I may well be over-confident, over-optimistic, over-<adjective of choice>
but anyway I'm forging on ahead with another multi-part home improvement project.
I will be developing my extremely poor woodworking skills (so far, not so bad) and jumping headlong into things about which all I know comes from the intertubes and my (possibly misplaced) assumption that really it can't be that hard.
So my kitchen is small and very much hearkens back to the nineties when the previous owner did what they did, and it's certainly served me well enough, but it's time for it to look as though it might want to belong to the twenty-first century and this project is something of a facelift: cosmetic surgery to be quite clear. I'm not moving load-bearing walls or removing the soffits (which I really want to as the kitchen could certainly do with more storage and besides I think soffits are an excuse for small cabinets, but that's outside the current scope) or installing a new sink even, but I'm fairly confident that I've taken on something that is doable by me, albeit more difficult and/or fraught with surprises than I'd like.
I'm also pretty certain that I'll be obnoxiously impressed with myself when it's done. And it will get done.
Part One: Trashcan in a cabinet.
But there's no available cabinet, so I bought a narrow unfinished oak cabinet from my local big box hardware store whose initials are HD, removed the existing drawer front and door because they don't match my existing cabinets (completely plain, no frou-frou moulding or raised bits or sunken bits; none of that nonsense) and had new fronts cut.
Then I made a frame which coincidentally is exactly the right size to hold a standard smallish rectangular trashcan. Getting it square stretched my practically non-existent woodworking skills and power tool supply (the yellow cordless drill my work gave me on my five-year anniversary with them. It's been incredibly useful, and a random orbital sander I bought when I was in the throes of my last attempts at woodworking sometime last winter).
Also if I could have shrunk myself about fifty percent that would have been super useful because fifteen inches (which was probably closer to thirteen or fourteen inches inside the cabinet) is pretty tight for head, arms, drill, ruler and all that and being that my eyes belong to a woman of a certain age, being able to see the pencil marks from three inches away proved somewhat problematic, even apart from the technical difficulties imposed by the materials with which I've been working.
The inside of the cabinet is laminate which apart from being ugly (but mostly I don't care because it's not as though I plan on leaving it open) is also hard and slippery and when you try to drill holes for the screws the drill bit moves and then the pieces of wood for the drawer slides aren't exactly where you want them to be.
And then I could reattach the bit that would have been the door if only I hadn't replaced it. That was another challenge because the best way to mark the correspondence between the frame holding the trashcan and the drawer front would have been when it was closed, but that has logistical issues caused by the fact that the pencil and I were outside the cabinet when it was closed, and given that I was unable to shrink myself by fifty percent (although seventy-five might have been more convenient, assuming I could maintain one hundred percent of my barely useful strength) or in any other way subvert the laws of the physical world, I had to get creative.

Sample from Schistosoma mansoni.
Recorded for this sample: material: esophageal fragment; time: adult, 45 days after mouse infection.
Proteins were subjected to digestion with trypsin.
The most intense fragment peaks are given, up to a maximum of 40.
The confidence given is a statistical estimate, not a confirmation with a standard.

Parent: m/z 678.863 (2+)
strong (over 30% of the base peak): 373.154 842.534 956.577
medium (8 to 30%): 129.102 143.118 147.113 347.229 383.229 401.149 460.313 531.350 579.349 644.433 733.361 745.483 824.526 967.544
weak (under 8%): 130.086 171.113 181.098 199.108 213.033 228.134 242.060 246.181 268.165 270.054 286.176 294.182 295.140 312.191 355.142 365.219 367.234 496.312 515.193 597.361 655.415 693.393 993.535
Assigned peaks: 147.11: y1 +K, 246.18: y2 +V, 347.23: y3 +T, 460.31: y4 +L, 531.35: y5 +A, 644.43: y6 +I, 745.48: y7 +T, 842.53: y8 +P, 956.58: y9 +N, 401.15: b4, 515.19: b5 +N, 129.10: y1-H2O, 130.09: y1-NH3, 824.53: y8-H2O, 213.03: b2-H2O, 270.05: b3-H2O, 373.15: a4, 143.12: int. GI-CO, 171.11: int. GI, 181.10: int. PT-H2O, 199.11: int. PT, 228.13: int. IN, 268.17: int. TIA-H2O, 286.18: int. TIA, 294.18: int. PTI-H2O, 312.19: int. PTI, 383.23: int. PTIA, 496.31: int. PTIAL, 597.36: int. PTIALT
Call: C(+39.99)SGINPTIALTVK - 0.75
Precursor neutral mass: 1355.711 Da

I put blobs of lipstick on the frame, closed it, aligned the front piece with the cabinet as best I was able and then pushed firmly against the trashcan frame and achieved a modicum of success.
The top will be a cutting board as I'm not going to be able to extend the current counter-top; nor am I willing to buy or make a new one. It still needs an edging to make it neater, and to be attached to the cabinet but first I might need to refinish the wall behind it before attaching it.
Oh yes, and I really should trim the trashcan drawer front to be the same size as the neighbouring door.
And add a proper toe-kick (I think that's what those are called).
I did increase my power tool collection by fifty percent with the acquisition of a little jig saw AND I LOVE IT. I looked at it for a few days because I was a little afraid to try to use it in case I messed up very badly but it turns out I'm actually not half bad at it. My house will now become filled with very small pieces of things as I wander around cutting up stuff. (Not really).
On the beading front I made the last of the class samples for the four month class schedule beginning in October at Lady Bug Beads. I tried very hard to veer away from my monochromatic bent and in fact this pendant has blue, green, red, purple and silver beads but it still looks kind of monochromatic anyway.
I don't hate it though.
It looks a bit like railroad tracks, doesn't it?